Frank Sinatra was born in New Jersey and synonymous with New York City. He also defined what a Las Vegas entertainer could be. The place where he made his home, however, where he could be himself, was Palm Springs. Sinatra in Palm Springs: The Place He Called Home takes an excellent look at the California city where Sinatra spent the last half-century of his life.
Directed by Leo Zahn, Sinatra in Palm Springs mixes archival footage with present-day interviews with many of the people who were around Sinatra during his time in Palm Springs. Sinatra’s third wife, Barbara, is interviewed extensively. As she has since passed away, this is invaluable information about the man she knew better than anyone. The documentary also interviews, among others, comedian Tom Dreesen, who toured with Sinatra as his opening act; singer Trini Lopez, who was friends with Sinatra and recorded on his Reprise record label; Mel Haber (who has also since passed away), the owner of Melvyn’s and the Ingleside Inn; newspaper writer Bruce Fessier; and Nelda Linsk, a personal friend of Barbara Sinatra’s. All offer fond memories of the man, but who also pull no punches at some of the negative aspects of his life. It is in this way that Sinatra in Palm Springs presents a balanced account of the man.
Sinatra was first introduced to Palm Springs by songwriter Jimmy Van Heusen in the 1940s and he quickly fell in love with the area and the idea that he could be out of the Hollywood spotlight. E. Stewart Williams designed his modern-style home, and Sinatra insisted it be ready for his 1947 Christmas party. Sinatra later let his home be used for a Joan Crawford movie. Ironically, in addition to the privacy it offered, Sinatra envisioned it as a family home, but he met Ava Gardner soon after and that changed all of that.
After Sinatra’s split with Gardner, he moved 10 miles east to Rancho Mirage, to be near the Tamarisk golf course that had less membership restrictions than the one in Palm Springs. Sinatra decided to build a compound in the area and arranged so if people became a member of the course, they received a plot of land in the area. This was a way to bring his friends and business associates to him. Sinatra used his celebrity clout to get famed golfer Ben Hogan to help sell memberships. Through the years, countless famous friends of Sinatra’s, such as Gregory Peck, Clint Eastwood, and Angie Dickinson stayed at the compound, which had homes named after Sinatra’s songs.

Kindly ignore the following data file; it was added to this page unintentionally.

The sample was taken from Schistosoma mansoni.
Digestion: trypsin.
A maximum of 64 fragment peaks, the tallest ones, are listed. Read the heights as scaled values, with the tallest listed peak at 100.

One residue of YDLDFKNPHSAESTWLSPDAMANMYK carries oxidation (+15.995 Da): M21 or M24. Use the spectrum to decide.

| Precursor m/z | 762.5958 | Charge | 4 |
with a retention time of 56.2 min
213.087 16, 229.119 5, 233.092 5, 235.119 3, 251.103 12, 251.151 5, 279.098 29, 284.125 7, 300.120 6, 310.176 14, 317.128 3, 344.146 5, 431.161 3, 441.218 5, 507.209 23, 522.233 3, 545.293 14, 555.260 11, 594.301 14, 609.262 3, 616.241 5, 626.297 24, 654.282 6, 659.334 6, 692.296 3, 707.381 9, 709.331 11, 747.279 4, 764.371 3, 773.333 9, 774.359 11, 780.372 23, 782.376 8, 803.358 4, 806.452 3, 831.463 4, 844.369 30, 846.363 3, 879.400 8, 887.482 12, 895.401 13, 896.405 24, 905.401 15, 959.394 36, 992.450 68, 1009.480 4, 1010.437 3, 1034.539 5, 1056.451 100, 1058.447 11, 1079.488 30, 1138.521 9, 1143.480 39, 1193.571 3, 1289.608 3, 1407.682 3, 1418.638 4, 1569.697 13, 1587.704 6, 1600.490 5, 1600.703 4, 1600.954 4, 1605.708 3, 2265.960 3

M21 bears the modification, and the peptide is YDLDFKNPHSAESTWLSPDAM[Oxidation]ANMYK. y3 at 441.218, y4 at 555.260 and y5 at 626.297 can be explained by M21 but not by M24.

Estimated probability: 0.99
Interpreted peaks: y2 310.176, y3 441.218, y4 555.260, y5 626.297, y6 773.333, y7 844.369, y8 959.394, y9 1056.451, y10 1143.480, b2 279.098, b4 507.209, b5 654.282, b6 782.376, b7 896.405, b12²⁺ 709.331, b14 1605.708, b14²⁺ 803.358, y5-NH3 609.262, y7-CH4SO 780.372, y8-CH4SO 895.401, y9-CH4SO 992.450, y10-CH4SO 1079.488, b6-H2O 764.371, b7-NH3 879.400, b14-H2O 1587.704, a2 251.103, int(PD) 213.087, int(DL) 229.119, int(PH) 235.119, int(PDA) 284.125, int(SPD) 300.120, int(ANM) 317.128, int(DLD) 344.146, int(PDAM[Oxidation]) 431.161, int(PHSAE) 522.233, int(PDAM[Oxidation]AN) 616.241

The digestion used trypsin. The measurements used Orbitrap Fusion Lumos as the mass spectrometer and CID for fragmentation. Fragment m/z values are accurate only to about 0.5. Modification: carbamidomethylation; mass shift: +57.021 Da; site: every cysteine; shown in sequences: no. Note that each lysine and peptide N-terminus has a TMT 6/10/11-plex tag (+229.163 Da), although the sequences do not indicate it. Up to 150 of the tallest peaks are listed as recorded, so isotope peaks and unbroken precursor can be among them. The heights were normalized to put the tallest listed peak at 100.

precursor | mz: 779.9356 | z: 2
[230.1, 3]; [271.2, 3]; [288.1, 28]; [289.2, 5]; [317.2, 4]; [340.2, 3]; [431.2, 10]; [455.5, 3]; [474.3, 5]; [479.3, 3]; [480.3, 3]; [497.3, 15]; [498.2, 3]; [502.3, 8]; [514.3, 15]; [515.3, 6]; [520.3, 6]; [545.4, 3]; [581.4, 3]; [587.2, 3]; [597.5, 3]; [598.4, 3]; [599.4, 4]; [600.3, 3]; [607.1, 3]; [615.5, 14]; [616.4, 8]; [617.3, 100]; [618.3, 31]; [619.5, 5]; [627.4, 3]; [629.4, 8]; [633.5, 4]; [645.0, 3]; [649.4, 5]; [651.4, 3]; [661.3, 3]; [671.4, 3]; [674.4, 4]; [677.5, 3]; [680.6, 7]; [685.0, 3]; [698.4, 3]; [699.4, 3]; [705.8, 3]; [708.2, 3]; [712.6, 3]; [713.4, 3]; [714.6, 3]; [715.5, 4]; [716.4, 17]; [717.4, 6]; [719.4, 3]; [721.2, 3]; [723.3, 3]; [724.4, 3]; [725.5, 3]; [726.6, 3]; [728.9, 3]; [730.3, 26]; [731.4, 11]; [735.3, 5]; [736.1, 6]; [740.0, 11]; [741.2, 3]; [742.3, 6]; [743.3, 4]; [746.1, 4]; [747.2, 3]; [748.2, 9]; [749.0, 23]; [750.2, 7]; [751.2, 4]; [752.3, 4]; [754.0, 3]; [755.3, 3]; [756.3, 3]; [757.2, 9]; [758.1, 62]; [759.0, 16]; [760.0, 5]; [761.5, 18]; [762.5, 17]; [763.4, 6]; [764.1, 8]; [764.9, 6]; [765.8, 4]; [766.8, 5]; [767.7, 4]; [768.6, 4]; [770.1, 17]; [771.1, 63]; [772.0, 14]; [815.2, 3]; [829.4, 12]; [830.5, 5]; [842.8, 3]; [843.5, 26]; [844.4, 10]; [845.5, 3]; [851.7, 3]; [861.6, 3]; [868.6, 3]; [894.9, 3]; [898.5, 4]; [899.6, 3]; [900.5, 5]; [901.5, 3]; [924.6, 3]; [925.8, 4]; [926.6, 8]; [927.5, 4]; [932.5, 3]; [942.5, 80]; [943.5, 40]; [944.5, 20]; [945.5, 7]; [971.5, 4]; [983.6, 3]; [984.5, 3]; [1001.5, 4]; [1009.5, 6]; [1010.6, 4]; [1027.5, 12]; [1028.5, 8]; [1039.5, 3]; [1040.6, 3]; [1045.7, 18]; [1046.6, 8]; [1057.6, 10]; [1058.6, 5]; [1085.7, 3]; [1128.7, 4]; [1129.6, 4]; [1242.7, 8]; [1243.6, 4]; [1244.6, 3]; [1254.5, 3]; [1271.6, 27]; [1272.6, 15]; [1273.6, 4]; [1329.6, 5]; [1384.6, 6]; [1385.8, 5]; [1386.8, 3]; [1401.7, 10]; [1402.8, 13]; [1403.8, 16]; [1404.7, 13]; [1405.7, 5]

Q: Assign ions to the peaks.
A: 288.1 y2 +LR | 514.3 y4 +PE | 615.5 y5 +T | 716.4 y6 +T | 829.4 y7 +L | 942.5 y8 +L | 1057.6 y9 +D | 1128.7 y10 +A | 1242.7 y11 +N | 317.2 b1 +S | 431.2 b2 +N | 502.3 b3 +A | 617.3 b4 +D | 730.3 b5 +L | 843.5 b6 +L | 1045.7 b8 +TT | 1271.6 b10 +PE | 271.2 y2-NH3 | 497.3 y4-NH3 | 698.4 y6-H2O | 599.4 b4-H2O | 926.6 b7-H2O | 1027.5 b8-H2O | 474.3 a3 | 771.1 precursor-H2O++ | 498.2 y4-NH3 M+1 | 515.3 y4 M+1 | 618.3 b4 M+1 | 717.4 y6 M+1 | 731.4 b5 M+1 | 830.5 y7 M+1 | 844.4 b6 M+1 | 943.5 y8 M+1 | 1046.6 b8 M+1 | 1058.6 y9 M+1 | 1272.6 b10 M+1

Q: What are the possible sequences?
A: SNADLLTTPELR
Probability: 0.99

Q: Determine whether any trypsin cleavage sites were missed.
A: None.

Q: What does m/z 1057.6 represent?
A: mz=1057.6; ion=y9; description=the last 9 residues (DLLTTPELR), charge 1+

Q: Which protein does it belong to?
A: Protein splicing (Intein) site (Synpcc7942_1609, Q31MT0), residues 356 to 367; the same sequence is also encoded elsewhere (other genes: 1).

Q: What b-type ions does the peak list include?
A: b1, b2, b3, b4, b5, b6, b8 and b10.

Many of the restaurants Sinatra frequented are featured in the documentary, including: Lord Fletcher’s, Melvyn’s, The Ingleside Inn, Club Trinidad, and the Purple Room. People were often shocked how Sinatra would dine in the open with the regulars and, for the most part, most of them respected his privacy. The Palm Springs area adopted him as one of their own and he them. It was one of many reasons he loved the area.
Sinatra’s good and bad character traits are also discussed at length. Lopez mentions how he always called him Mr. Sinatra out of respect and how Sinatra never said, "Call me Frank." His temper (he had been known to occasionally throw a plate of food at a wall if it wasn’t too his liking) could cause problems too, but his charitable acts far outweighed them. Sinatra paid the full medical expenses of a busboy at Lord Fletcher’s who was robbed and beaten for instance and he liked to peruse the newspaper to look for people in need he could help anonymously. Sinatra in Palm Springs offers a Sinatra who was a complicated, but generally generous man.
The video is presented in 1080p Widescreen (1.78:1) and looks great. There are numerous archival clips in the form of still photos, home movies, concert footage, and movie clips and the producers have done a good job of making them all fit in seamlessly. Audio options include DTS-HD Master Audio 5.1. The Blu-ray also includes several interview snippets that did not make the final cut, but remain interesting nonetheless and further complete the picture of Sinatra the film is trying to make.
Sinatra in Palm Springs: The Place He Called Home does a good job of showing the mutual love affair Sinatra and the city had for each other. With modern interviews and archival footage, one feels as if they are getting to know the man himself. The documentary is worth watching for sure.